Non-punitive support key to tackling issue among nurses
An estimated 10 percent to 20 percent of nurses and nursing students may have substance abuse and addiction problems. The key to tackling this difficult issue – and protecting public safety – is support and treatment rather than punishment, according to a recent paper in Journal of Clinical Nursing, developed by VUSN’s Todd Monroe and University of Tennessee’s Heidi Kenaga.
“Doctors and nurses are only human and face the same problems as everyone else, which can include chemical dependency,” said Todd Monroe, PhD, post-doctoral fellow at the Vanderbilt University School of Nursing. “Since they work in a highly stressful environment with easy access to powerful drugs, they are exposed to an increased risk of substance abuse, misuse and abuse.”
Researchers have recommended six key points that could be built into alternative-to-discipline (ATD) strategies after reviewing the latest research and professional guidance from countries such as the USA, Canada, New Zealand, Australia and the United Kingdom.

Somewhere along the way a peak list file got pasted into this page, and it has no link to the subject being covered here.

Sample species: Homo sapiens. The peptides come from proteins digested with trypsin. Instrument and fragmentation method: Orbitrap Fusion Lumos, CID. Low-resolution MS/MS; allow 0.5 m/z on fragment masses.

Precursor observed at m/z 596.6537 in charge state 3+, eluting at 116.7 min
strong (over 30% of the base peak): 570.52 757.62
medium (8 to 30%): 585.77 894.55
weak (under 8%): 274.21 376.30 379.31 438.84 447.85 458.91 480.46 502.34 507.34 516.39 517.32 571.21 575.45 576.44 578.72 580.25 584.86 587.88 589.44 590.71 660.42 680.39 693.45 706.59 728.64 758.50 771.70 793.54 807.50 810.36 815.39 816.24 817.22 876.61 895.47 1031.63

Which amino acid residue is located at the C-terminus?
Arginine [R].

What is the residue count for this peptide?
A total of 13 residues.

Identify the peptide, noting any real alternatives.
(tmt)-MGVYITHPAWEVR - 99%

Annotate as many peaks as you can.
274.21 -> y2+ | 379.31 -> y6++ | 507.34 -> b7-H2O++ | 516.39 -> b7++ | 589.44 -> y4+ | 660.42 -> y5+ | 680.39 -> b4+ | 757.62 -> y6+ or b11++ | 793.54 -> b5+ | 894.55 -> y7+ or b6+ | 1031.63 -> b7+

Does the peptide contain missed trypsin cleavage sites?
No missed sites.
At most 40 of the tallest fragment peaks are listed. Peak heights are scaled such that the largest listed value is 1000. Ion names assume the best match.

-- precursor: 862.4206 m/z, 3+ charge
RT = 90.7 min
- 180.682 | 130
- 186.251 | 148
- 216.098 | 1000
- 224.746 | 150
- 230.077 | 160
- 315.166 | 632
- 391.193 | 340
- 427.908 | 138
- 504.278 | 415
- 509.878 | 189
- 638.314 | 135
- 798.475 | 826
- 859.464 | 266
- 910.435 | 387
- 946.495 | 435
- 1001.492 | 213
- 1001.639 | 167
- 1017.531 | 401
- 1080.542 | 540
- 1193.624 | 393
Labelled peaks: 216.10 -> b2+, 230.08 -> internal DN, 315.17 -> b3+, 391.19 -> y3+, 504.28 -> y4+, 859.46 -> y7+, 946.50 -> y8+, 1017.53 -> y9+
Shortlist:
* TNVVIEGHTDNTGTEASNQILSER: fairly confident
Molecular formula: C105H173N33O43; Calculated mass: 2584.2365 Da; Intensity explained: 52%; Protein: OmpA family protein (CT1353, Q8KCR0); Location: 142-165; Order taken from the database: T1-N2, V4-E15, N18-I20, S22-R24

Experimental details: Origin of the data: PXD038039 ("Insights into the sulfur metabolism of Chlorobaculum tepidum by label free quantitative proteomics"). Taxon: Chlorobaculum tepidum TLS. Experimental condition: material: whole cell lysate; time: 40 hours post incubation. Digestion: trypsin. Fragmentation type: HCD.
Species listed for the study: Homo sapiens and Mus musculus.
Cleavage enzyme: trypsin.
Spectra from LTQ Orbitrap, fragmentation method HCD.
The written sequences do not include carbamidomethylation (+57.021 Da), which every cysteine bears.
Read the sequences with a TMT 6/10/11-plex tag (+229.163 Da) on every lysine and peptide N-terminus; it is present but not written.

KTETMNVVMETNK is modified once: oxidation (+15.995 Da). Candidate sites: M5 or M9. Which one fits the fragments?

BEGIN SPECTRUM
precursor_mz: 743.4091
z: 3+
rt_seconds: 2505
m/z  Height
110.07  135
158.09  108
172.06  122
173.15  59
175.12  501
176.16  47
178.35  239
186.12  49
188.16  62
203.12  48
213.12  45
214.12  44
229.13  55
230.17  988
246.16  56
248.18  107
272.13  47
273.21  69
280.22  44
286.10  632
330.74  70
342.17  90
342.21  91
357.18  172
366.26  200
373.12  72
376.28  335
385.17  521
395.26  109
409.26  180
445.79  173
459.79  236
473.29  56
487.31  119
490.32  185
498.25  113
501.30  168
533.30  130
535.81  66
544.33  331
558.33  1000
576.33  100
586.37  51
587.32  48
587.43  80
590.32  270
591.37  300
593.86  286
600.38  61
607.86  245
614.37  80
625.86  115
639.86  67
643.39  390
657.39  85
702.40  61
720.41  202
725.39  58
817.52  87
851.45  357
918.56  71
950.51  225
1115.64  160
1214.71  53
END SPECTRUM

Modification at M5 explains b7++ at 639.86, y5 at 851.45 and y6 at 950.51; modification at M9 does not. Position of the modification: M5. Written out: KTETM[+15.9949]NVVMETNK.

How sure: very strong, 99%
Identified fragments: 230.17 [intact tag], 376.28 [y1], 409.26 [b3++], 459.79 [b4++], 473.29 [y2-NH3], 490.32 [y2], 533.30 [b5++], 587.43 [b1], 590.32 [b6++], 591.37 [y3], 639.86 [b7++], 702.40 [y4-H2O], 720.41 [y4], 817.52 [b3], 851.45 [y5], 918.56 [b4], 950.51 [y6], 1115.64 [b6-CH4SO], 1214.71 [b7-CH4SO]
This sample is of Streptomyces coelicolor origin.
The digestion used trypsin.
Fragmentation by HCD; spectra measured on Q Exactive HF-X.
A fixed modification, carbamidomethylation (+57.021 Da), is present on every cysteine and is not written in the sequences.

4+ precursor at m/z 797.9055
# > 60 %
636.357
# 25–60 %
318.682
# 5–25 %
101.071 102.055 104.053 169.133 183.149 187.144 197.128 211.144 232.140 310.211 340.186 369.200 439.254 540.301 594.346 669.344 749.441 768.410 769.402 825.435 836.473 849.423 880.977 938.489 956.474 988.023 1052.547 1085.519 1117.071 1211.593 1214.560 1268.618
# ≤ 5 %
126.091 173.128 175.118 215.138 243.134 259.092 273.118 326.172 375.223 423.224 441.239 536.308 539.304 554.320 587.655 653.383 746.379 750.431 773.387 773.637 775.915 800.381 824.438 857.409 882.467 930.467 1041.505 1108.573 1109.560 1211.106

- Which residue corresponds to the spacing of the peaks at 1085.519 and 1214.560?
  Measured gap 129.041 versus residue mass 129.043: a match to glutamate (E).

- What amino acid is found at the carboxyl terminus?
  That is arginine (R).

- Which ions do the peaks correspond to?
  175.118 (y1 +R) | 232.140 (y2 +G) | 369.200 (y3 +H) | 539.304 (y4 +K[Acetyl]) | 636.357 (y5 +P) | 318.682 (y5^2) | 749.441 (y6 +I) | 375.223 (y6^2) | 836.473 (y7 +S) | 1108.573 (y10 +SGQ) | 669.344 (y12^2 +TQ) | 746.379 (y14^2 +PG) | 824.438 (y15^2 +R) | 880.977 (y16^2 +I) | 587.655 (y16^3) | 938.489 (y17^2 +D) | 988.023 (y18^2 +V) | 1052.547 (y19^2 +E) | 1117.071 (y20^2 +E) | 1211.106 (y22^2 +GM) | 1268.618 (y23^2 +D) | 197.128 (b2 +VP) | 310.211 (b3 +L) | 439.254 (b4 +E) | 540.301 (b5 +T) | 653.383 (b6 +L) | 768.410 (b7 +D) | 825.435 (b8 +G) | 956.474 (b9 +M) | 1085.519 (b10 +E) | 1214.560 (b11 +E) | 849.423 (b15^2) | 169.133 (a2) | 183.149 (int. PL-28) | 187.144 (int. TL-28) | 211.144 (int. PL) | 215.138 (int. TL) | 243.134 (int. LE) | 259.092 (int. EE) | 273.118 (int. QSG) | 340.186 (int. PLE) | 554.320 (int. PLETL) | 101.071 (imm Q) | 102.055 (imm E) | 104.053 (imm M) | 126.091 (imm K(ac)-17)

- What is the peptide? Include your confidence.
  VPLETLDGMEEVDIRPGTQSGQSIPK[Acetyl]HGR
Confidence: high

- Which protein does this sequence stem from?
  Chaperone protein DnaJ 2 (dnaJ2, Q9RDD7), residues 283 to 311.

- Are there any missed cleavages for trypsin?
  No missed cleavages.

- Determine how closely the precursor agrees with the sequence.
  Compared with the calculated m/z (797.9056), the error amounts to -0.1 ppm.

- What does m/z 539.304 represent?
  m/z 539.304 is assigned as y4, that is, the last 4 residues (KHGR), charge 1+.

They believe that ATD programs provide greater patient safety, as they enable managers to remove nurses from the work environment quickly, unlike traditional disciplinary procedures that can take months, if not years. ATD programs also provide non-judgmental support and treatment that encourage nurses to seek help and improve their chances of staying in the profession.
“Health care professionals are expected to show compassion when caring for patients who are alcohol and/or drug dependent and they should extend the same compassion to colleagues struggling with chemical dependency, which is an illness,” said Monroe.
Research suggests that ATD programs help many nurses recover from addiction, reduce the chance of dismissal and return to work under strict monitoring guidelines, with random substance checks, support and meetings with managers and regulators. ATD programs can also lead to a 75 percent reduction in practical problems, like obtaining liability health insurance after disciplinary action, and they usually help nurses to re-enter the workforce.
Monroe and Heidi Kenaga, PhD, from The University of Tennessee Health Science Center came up with the key points for successful ATD programs:
1)Promote open communication by discussing substance abuse in health care and nursing education settings.
2)Encourage an atmosphere where people feel they can report problems confidentially.
3)Provide information about the signs and symptoms of impairment.
4)Conduct mock interventions to help people feel less fearful or uncomfortable about approaching a colleague about suspected chemical dependency.
5)Invite ATD experts to speak to hospital or school administrators.
6)Participate in scholarly forums about addiction among health care providers.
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